So... first off, as I said in a comment, the requirements for practicing law varies from state to state. Suits takes place in New York, so we'll look at the laws there...
The requirements to take the bar in New York are a bit complicated but, assume, in general, one must have successfully completed at least one year (28 credit hours) of law school at an approved university in the US plus working as a clerk in a law office to total four years or completed a law degree outside the US or at an unapproved university in the US (plus 5 years of practice).
ABA Approved Law School Study (JD graduates) - Applicant attended and was graduated with a first degree in law from a law school or law schools in the United States which at all times during the period of applicant's attendance was or were approved by the American Bar Association (ABA). (Section 520.3 of the Rules of the Court of Appeals)
List of ABA Approved Law Schools
Law Office Study/Clerkship - A combination of law school study at an ABA approved law school and law office study (520.4 of the Rules of the Court of Appeals).
Unapproved Law School Study - Graduation from an unapproved law school in the United States with a Juris Doctor degree and practice in a jurisdiction where the applicant has been admitted for 5 of the 7 years immediately preceding application to sit for the New York bar examination. (Section 520.5 of the Rules of the Court of Appeals)
Foreign Law School Study – Successful completion of a program of study at a law school outside of the United States that is both durationally and substantively equivalent to a program of study at an approved law school in the United States, and if required, successful completion of an additional program of study at an approved law school in the United States. (Section 520.6 of the Rules of the Court of Appeals) (See also, "Foreign Legal Education" section of this website)
So, based on option 2 above (further explained farther down the page) no you don't need a law degree to practice law in the state of New York. Yes, you do need to pass the bar exam but you can't take the bar exam without meeting the minimum requirements, which, in three out of four cases, means having a law degree. You can't walk in off the street and take the bar after studying for it on your own.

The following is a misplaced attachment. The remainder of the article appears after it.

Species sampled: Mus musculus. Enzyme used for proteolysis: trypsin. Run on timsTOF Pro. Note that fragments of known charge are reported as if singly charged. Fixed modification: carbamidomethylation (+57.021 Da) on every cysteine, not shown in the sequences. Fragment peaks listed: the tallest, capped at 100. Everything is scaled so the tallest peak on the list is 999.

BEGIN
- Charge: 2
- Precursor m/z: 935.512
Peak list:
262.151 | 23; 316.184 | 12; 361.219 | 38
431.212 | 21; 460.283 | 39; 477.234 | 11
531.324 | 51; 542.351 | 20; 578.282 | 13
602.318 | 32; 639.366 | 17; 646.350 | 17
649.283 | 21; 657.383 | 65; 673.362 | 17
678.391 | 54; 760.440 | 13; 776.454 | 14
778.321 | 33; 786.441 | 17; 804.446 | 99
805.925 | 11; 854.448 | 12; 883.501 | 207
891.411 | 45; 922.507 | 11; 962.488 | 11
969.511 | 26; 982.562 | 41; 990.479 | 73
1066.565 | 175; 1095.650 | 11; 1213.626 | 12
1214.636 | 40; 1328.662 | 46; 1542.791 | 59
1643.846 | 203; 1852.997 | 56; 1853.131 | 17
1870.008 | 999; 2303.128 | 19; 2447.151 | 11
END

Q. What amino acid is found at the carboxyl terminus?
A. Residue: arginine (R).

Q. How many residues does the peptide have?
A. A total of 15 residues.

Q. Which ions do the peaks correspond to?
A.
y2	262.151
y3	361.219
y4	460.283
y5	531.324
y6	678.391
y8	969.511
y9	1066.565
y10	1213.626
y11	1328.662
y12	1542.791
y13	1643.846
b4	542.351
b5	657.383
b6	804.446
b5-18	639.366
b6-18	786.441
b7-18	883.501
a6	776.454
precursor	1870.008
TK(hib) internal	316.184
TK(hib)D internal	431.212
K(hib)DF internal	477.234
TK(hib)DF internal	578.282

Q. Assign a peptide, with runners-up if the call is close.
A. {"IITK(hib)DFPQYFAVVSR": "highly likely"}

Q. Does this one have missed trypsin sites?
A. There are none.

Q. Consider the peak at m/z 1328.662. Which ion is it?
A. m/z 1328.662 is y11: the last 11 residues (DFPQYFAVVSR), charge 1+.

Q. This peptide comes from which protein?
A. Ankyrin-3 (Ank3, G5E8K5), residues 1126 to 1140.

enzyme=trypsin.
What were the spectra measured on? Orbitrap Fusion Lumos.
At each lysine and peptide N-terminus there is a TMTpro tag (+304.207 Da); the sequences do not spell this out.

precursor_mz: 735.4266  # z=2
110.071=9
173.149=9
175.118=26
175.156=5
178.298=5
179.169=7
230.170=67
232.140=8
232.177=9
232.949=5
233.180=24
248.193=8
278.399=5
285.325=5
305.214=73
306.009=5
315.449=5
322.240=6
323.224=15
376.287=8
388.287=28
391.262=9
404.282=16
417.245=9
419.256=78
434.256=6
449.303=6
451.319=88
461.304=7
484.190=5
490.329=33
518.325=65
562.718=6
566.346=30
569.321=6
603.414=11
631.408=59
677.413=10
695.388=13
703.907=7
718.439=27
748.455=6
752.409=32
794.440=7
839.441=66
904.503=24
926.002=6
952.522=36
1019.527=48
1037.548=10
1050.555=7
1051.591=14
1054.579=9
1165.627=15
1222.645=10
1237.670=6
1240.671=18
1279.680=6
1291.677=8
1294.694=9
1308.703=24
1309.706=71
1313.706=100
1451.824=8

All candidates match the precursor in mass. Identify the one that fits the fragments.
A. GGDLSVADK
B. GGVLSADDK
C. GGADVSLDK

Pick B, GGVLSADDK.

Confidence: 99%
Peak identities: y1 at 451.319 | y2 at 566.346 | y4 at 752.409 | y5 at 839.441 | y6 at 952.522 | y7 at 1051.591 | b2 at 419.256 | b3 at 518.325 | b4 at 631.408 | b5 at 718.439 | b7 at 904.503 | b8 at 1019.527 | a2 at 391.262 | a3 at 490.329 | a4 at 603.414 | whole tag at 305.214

Mike, unfortunately, doesn't seem to have ever entered law school in the first place. While he's probably met the requirements for working in a law firm for four years, he does not meet the minimum requirement of having 28 credit hours from an approved law school.
Mike has an encyclopedic knowledge of law thanks to his eidetic memory, but never attended law school or passed the bar exam, at least not under his own name.
He would not qualify to take the bar, and, thus, could never pass it and therefore, could never legally practice law in New York state.
Your other questions have nothing to do with M&TV...
Generally, an American law degree is a "JD" or "Doctor of Jurisprudence". It is technically a doctoral-level degree - though you can get a Master's degree in law, most do not*.
There is no set bachelor's track for a JD. You can major in anything you like. Many opt for Government or Political Science majors but it's not like medical school. You don't need any specific knowledge to succeed in law school.
*From what I understand, most people who get a Masters of Law degree are foreigners wishing to practice law in the US.
An LL.M. degree from an ABA-approved law school qualifies a foreign legal graduate to take the bar exam in Alabama, California, New Hampshire, New York, Texas, as well as in the independent republic of Palau.